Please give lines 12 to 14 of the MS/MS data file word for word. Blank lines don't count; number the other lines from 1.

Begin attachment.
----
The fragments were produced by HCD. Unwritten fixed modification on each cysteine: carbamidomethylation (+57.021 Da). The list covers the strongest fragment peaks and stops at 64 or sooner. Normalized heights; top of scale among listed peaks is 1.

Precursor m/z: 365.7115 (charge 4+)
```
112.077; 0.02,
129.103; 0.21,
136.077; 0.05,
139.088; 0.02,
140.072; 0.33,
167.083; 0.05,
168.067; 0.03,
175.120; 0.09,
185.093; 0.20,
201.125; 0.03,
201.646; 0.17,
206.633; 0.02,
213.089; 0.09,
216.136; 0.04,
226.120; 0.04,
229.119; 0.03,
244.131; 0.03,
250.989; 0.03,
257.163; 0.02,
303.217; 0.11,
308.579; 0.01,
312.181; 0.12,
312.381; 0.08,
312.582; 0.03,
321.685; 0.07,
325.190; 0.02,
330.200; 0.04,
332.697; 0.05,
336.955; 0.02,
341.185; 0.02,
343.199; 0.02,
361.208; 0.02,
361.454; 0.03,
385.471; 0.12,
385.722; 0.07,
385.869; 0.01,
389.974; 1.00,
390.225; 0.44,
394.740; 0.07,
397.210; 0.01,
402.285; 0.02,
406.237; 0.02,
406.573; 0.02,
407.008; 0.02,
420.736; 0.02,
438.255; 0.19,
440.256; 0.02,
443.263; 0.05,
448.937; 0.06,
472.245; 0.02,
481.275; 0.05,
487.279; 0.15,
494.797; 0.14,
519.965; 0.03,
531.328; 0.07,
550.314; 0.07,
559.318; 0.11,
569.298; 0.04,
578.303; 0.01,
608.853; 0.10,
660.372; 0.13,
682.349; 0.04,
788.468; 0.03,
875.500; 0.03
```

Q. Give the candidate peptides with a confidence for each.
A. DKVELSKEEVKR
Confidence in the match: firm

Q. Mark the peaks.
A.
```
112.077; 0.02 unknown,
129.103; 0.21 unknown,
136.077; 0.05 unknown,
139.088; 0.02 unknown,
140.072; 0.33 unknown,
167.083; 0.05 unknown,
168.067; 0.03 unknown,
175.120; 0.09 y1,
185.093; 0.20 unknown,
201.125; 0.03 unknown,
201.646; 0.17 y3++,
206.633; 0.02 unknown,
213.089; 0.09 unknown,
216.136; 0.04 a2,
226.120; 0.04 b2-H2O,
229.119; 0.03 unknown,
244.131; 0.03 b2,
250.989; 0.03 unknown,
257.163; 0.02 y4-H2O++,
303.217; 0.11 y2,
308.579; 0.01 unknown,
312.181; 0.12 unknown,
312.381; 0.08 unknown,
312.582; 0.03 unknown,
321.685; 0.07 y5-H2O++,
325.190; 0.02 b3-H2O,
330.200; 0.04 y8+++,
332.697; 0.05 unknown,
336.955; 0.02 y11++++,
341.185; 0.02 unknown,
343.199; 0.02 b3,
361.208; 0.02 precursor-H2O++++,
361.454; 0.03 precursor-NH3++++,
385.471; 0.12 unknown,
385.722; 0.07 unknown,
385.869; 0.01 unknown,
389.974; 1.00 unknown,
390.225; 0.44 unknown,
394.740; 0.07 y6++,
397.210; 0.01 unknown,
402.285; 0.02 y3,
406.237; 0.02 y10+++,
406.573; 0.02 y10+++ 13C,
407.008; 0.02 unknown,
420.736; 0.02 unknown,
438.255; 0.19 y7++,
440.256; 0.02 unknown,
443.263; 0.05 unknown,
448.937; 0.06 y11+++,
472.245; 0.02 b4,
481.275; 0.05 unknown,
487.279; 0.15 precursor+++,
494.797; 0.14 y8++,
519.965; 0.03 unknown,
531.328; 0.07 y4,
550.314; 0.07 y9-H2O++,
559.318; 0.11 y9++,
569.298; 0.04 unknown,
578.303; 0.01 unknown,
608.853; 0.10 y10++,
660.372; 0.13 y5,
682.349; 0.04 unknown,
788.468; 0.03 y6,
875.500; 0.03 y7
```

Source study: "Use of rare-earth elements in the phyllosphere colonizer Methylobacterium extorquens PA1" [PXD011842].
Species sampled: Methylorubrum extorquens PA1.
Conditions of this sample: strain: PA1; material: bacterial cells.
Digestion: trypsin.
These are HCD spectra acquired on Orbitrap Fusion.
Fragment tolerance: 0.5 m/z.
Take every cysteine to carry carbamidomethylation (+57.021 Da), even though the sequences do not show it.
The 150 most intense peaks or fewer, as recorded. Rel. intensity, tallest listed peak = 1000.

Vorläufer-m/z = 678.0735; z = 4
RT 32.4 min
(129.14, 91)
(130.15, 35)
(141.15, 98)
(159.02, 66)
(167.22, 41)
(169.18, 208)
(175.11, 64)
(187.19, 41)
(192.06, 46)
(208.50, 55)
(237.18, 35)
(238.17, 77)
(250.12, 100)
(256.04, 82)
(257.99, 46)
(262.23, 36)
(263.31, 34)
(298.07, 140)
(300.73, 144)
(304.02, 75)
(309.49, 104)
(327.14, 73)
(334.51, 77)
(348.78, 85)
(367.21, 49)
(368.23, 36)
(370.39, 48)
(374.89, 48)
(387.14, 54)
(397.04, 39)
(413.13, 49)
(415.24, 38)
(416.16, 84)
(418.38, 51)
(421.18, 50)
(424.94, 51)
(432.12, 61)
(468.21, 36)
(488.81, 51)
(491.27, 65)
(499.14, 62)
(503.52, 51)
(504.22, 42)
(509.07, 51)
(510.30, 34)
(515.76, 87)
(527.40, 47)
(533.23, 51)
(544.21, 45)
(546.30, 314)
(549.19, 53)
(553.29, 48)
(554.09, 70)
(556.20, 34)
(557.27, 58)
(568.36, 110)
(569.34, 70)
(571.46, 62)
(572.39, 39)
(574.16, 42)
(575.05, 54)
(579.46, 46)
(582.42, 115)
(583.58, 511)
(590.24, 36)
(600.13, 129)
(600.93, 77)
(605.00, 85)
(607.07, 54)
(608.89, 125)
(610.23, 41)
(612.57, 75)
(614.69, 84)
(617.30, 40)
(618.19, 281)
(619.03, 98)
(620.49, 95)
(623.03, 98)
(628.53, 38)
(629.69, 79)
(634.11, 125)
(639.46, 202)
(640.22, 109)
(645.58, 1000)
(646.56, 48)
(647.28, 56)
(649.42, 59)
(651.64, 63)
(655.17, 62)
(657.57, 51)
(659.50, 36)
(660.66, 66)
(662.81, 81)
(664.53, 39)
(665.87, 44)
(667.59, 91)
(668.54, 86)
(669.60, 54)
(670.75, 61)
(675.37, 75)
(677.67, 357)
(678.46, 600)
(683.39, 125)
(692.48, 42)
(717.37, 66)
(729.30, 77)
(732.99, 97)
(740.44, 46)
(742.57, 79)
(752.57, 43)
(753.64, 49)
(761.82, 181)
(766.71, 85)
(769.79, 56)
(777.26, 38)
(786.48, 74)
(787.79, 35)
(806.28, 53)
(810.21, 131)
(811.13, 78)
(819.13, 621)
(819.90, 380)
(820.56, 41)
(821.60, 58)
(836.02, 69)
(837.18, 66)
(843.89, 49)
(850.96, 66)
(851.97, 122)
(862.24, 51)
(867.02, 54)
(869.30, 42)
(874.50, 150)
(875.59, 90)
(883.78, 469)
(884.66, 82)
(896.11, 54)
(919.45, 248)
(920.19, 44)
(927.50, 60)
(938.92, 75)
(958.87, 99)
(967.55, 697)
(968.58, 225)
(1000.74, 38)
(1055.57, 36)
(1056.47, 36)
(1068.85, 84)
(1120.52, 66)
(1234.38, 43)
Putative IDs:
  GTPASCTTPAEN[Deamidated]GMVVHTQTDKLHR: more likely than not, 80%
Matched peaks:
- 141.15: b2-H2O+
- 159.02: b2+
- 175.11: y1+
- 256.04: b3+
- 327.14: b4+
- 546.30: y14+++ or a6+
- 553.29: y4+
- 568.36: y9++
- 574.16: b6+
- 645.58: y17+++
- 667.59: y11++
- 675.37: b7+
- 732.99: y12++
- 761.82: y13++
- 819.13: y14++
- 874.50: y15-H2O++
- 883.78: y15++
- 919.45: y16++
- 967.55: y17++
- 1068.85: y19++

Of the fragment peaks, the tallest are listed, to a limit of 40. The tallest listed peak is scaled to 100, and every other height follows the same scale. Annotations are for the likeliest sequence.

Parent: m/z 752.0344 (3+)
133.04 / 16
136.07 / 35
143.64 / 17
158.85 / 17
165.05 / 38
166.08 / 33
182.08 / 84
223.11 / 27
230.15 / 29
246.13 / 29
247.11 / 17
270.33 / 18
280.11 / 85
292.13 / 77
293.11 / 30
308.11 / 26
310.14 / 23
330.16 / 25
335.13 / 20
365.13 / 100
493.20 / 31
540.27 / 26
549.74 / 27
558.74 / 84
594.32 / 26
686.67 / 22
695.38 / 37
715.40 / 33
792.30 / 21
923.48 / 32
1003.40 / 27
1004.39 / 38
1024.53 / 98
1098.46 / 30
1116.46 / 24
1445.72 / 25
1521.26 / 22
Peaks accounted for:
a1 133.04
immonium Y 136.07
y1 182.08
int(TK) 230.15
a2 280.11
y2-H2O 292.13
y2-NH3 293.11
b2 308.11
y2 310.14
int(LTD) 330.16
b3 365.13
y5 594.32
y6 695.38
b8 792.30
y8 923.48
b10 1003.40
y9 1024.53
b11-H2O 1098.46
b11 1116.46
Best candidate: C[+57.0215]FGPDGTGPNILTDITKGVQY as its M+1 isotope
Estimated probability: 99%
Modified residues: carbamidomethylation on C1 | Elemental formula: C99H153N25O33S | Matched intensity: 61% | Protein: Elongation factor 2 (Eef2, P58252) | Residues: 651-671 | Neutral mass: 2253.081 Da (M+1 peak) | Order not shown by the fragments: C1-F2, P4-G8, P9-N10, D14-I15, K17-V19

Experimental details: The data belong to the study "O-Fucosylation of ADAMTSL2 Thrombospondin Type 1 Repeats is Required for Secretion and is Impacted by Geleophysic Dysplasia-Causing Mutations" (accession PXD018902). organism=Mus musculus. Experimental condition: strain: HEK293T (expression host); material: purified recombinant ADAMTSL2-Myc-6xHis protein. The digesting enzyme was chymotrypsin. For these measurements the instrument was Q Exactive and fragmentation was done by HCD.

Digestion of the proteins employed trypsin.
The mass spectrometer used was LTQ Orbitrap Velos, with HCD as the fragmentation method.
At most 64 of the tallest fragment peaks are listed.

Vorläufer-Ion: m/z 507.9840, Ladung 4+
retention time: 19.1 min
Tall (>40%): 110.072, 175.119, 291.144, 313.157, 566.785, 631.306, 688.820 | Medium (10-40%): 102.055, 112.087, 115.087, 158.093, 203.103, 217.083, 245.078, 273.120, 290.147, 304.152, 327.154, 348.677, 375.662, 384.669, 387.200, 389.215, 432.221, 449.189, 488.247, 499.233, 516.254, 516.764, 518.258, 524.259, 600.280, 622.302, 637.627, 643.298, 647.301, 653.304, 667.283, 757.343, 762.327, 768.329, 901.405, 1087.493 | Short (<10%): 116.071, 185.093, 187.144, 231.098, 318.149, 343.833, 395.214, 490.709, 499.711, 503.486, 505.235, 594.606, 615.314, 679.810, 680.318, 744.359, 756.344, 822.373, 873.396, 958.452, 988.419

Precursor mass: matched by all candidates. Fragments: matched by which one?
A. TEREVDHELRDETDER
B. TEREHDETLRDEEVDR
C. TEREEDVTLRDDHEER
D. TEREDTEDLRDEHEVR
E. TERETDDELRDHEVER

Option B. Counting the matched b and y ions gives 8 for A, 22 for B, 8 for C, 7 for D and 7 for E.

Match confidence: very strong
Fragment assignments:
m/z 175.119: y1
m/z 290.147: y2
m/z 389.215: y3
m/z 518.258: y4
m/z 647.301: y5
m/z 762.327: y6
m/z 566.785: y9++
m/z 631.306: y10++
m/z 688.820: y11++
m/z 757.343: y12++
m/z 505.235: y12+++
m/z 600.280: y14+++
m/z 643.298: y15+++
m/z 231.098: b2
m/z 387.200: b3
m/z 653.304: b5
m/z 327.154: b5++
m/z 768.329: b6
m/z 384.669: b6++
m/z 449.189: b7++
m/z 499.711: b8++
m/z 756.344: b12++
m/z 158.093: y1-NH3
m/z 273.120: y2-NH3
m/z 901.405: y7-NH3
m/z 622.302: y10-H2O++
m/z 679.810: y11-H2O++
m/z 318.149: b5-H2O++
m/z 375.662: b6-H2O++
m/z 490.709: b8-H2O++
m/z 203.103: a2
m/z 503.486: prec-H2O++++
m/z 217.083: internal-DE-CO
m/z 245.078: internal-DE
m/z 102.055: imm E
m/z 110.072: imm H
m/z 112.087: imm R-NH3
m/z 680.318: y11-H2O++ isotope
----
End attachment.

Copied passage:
185.093; 0.20,
201.125; 0.03,
201.646; 0.17,